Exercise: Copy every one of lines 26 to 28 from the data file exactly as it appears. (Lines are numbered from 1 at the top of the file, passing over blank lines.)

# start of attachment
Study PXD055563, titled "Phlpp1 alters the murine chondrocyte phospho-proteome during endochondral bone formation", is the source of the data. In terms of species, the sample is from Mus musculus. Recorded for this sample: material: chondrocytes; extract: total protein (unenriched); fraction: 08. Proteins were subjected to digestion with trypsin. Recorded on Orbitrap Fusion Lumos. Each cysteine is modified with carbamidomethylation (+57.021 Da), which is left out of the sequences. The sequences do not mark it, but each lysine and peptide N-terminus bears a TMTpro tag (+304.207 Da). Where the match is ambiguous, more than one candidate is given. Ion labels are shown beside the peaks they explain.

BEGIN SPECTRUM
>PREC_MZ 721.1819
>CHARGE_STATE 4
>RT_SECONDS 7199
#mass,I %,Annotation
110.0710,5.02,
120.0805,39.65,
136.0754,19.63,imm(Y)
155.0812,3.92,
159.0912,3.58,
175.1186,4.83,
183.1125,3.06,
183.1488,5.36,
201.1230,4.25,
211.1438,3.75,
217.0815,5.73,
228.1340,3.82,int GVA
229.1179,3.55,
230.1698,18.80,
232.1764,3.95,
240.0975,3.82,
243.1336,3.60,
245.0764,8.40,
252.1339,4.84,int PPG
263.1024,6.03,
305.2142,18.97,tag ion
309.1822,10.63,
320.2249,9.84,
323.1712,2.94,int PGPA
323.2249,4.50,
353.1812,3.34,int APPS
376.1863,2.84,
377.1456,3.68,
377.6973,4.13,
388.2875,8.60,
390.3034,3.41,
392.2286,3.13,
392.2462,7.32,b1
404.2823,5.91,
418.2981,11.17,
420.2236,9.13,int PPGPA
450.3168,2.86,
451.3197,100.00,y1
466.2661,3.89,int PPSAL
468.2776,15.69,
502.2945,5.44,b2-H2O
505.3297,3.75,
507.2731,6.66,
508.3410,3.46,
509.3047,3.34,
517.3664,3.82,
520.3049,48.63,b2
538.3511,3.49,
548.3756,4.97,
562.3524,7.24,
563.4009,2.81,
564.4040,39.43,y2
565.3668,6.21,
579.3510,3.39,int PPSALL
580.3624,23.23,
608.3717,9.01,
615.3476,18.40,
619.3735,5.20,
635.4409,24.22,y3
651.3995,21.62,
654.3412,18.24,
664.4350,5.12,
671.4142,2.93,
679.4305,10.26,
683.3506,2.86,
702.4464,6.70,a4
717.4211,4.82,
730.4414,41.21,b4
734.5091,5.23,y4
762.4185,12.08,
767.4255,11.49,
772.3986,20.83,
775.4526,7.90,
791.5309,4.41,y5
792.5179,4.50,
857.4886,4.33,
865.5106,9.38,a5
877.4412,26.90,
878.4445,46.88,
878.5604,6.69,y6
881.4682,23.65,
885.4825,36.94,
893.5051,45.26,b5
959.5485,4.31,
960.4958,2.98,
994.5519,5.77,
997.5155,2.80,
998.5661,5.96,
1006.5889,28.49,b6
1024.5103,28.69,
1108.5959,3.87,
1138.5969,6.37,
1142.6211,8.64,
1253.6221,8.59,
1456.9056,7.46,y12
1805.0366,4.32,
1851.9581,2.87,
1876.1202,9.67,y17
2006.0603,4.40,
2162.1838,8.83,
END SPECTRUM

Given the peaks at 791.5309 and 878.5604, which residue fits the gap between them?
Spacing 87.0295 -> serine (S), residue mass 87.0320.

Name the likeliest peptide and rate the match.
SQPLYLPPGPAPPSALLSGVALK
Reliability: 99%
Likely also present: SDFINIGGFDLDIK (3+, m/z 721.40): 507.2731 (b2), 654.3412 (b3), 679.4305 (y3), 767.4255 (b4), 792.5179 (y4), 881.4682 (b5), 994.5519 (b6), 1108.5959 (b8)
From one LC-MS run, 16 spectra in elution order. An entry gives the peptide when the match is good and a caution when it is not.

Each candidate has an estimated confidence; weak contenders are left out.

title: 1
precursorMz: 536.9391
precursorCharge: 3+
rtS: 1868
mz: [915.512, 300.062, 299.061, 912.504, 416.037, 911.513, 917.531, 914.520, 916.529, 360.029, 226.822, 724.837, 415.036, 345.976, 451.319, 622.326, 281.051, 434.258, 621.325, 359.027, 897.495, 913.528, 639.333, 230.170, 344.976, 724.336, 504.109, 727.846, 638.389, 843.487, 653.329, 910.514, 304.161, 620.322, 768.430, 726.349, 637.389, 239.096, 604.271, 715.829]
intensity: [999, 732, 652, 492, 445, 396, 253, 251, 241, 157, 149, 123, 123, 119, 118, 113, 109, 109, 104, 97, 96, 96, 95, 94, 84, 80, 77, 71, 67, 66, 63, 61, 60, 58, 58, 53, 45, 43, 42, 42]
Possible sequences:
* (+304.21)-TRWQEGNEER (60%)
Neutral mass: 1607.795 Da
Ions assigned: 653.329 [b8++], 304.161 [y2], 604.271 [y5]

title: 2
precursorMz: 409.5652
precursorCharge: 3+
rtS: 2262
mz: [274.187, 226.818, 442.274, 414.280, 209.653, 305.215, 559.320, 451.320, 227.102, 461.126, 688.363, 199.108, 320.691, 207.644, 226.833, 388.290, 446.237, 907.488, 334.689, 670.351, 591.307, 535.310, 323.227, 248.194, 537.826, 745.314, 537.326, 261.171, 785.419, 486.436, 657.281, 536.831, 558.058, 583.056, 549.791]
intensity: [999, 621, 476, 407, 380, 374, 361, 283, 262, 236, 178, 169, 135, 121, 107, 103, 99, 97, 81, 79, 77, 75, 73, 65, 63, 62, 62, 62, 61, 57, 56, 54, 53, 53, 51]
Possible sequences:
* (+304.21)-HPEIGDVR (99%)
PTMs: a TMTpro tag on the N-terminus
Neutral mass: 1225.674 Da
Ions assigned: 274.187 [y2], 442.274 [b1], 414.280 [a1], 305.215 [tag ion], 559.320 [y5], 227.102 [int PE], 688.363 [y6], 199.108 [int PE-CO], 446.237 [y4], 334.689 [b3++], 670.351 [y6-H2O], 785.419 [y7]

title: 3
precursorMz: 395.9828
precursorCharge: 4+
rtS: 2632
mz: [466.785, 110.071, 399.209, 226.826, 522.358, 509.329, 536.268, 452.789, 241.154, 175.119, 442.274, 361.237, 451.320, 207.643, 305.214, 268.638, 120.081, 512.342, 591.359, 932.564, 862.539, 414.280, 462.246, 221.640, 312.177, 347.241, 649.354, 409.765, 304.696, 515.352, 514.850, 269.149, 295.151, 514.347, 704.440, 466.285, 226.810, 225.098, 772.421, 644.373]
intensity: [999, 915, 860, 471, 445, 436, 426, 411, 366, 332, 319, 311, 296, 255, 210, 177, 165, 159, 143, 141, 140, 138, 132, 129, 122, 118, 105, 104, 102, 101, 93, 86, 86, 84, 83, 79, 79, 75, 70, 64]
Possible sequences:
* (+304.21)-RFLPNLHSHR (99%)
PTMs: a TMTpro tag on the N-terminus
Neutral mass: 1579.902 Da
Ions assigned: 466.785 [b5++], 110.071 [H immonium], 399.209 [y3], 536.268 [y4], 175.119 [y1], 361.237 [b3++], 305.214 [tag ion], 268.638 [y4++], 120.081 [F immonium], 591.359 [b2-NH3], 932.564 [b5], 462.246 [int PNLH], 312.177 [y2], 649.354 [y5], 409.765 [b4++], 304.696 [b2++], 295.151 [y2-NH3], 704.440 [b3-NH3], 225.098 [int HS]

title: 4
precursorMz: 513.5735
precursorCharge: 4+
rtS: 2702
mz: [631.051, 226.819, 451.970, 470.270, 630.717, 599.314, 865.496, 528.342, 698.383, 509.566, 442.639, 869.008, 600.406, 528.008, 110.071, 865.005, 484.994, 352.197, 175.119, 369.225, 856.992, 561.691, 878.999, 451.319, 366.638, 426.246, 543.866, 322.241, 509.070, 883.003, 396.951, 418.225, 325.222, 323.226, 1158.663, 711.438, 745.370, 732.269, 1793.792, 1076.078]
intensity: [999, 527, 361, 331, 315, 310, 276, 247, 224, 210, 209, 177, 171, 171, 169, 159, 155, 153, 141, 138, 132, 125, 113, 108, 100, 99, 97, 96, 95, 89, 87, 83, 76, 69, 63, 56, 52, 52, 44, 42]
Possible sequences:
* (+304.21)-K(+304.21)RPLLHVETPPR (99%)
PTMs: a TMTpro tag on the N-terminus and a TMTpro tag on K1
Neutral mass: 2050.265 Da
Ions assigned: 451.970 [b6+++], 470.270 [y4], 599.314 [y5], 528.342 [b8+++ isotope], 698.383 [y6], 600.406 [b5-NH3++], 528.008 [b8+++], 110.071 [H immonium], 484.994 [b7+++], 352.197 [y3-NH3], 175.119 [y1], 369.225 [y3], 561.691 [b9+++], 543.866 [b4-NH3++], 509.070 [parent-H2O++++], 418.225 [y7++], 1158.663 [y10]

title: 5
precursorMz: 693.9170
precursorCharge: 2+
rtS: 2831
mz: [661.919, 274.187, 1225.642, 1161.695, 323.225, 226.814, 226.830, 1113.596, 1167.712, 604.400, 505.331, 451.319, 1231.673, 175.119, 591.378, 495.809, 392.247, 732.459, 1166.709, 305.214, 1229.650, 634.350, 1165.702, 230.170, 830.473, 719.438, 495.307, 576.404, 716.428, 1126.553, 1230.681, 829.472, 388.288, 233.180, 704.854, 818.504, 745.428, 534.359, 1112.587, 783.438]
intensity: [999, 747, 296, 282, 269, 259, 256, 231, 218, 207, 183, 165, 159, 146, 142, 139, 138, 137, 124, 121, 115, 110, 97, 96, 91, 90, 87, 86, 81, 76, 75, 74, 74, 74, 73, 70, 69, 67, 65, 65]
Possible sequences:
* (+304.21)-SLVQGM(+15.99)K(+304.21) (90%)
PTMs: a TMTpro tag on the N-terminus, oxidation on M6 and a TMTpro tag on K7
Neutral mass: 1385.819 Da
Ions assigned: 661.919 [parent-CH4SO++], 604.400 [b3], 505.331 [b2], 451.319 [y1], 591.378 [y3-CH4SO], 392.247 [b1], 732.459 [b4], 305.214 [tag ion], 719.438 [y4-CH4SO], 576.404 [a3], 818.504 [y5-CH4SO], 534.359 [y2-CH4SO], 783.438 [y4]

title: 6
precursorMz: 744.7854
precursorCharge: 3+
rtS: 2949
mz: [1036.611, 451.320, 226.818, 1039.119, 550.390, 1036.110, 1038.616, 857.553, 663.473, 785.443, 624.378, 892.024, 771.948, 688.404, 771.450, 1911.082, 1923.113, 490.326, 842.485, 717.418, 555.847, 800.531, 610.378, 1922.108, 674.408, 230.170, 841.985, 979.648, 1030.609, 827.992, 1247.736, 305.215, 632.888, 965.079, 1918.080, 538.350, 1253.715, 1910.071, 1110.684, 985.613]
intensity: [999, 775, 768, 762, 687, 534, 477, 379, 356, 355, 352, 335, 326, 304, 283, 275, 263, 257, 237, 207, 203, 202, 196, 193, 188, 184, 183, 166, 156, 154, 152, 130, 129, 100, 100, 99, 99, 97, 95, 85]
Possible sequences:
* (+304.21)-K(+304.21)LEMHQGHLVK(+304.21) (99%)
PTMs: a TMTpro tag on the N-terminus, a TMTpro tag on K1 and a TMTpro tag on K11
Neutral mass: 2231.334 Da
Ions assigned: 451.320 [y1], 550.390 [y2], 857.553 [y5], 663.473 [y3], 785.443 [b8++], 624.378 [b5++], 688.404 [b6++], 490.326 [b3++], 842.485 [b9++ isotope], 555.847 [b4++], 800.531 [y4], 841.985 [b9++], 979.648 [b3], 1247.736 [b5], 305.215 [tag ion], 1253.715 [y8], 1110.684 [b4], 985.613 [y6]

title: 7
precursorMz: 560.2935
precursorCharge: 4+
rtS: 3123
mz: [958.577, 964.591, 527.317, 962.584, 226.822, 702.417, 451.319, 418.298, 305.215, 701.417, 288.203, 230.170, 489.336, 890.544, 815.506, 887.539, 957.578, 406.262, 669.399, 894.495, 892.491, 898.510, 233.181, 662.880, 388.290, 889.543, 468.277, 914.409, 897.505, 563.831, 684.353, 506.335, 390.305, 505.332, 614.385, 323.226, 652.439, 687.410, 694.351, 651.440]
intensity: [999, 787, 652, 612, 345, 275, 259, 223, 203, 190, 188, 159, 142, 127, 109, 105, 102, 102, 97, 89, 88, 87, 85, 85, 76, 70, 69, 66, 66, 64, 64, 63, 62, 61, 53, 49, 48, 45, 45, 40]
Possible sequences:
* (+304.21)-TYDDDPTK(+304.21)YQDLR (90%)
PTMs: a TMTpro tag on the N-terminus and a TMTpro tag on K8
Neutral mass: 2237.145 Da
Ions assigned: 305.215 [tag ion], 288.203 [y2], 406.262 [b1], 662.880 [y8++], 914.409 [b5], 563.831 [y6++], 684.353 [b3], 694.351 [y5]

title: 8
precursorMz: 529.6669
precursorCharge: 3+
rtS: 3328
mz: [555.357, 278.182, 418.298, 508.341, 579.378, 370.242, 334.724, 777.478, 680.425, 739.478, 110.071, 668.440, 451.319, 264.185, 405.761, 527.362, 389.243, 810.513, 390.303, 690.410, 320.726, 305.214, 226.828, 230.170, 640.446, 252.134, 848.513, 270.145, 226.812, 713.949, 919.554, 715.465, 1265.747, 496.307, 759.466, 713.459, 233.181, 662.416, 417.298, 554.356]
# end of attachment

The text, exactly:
263.1024,6.03,
305.2142,18.97,tag ion
309.1822,10.63,